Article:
Connect with top gaming leaders in Los Angeles at GamesBeat Summit 2023 this May 22-23. Register here.

asana android

Asana has been laser-focused on improving task workflow for large teams over the past few years, but so far you could only access it on your computer or iPhone. Today, the company is finally opening up to Android smartphones with the launch of a new app.

Founded by former Facebook employees Dustin Moskovitz and Justin Rosenstein in 2009, Asana aims to solve the common headaches around project management and task management for companies. As Rosenstein told us last year, the company wants to put a stop to “work about work.”

Asana began work on the Android app during its last Episode, a unique interval of time that it uses to chart its development progress, Rosenstein said. Asana lags far behind other team productivity services, like Yammer and Campfire, when it comes to offering an Android app.

“We wanted to make sure that we’d cracked the nut of building a mobile experience that people love before we released to another market,” wrote Rosenstein in an e-mail to VentureBeat. “Once we’d secured a [greater than] 4.5 star rating in the iTunes App Store and we were hearing rave reviews of our iOS app, we knew it was time.”

“Focusing on a single platform — iOS — has allowed us to be meticulous about our mobile development, from responding rapidly to user feedback to developing what we consider to be the best user experience for mobile collaboration and productivity available today,” he added.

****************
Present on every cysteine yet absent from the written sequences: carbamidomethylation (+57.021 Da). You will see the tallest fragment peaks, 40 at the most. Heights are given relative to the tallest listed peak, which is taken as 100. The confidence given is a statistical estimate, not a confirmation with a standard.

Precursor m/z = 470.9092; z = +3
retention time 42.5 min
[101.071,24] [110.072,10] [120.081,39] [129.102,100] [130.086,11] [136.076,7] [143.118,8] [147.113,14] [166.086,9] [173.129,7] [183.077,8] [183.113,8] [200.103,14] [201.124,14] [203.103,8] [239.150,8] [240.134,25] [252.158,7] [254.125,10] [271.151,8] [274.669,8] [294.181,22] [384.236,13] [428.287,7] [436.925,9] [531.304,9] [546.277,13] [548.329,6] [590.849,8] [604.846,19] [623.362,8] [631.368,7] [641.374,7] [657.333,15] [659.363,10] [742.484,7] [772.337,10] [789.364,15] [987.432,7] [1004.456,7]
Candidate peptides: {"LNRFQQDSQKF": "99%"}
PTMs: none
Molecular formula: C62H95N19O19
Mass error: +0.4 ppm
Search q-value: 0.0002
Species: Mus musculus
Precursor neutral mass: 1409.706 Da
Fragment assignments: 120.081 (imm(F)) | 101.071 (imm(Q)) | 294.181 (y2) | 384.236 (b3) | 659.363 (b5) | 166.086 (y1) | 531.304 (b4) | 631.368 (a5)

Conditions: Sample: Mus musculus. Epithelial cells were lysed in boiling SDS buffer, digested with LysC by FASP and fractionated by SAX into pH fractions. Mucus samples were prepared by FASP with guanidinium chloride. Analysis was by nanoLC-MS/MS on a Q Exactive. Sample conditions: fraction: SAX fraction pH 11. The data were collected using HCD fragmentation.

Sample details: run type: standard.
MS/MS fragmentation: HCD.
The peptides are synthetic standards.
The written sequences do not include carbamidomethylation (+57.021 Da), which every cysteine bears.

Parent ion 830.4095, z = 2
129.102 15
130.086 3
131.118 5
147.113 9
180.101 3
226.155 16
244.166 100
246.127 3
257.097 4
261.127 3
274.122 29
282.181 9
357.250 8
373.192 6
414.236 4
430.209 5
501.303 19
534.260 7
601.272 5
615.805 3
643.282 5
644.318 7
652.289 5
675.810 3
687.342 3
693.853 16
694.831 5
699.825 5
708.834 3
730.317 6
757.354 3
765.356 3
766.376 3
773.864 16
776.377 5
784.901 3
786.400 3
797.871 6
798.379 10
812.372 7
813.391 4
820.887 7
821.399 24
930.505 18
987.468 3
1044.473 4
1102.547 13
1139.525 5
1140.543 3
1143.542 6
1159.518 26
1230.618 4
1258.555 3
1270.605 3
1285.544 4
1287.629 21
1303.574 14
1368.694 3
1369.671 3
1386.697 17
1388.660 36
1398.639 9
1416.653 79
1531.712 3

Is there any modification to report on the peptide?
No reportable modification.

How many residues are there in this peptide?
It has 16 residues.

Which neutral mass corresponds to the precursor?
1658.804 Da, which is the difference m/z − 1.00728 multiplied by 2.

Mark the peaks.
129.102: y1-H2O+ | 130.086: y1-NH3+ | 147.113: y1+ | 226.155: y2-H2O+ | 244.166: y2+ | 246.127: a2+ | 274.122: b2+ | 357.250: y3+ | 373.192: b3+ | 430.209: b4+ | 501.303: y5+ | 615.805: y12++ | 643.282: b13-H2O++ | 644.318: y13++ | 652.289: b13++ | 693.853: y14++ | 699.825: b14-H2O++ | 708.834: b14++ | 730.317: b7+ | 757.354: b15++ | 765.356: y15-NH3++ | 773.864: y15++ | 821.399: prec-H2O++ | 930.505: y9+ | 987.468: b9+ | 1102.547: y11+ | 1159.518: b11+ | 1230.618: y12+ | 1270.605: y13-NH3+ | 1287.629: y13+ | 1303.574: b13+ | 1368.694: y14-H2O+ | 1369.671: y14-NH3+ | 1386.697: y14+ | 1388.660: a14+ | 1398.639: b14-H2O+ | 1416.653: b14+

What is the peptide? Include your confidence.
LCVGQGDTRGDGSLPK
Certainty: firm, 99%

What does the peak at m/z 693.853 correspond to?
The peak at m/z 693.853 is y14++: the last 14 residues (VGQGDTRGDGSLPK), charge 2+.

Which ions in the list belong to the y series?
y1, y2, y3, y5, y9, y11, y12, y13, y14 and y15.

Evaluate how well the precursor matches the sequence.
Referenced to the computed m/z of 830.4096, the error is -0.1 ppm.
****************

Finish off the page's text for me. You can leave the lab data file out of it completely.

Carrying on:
The Asana Android app functions as you’d expect: You can create, assign, and edit tasks; search your Workspaces within the service; add comments to tasks; and use the company’s Mobile Inbox for managing projects. The app supports Android Gingerbread devices (Android 2.3), but Asana recommends using it on phones with Android 4.0 or higher.

Asana’s service is free for teams up to 30 members, and it starts at $100 a month for larger teams. Given how much money companies typically spend on productivity and communication training, Asana’s fee will likely feel like a drop in the bucket.

So far, Asana hasn’t released an iPad app, and that likely means we’ll be waiting a while for an Android tablet app as well. But Rosenstein tells me that tablet development is definitely in the company’s long-term roadmap, but for now it’s focusing on web and smartphone apps.

“We think that the tablet experience is more than just a “big phone” experience,” Rosenstein wrote. “As you might expect from a company out to design the future of work, an Asana tablet application needs to be built for the tablet UI and use case, and we’re studying the problem around this.”

The San Francisco-based Asana has raised $38.2 million so far from Marc Andreessen, Owen Van Natta, Peter Thiel and others.

VentureBeat's mission is to be a digital town square for technical decision-makers to gain knowledge about transformative enterprise technology and transact. Discover our Briefings.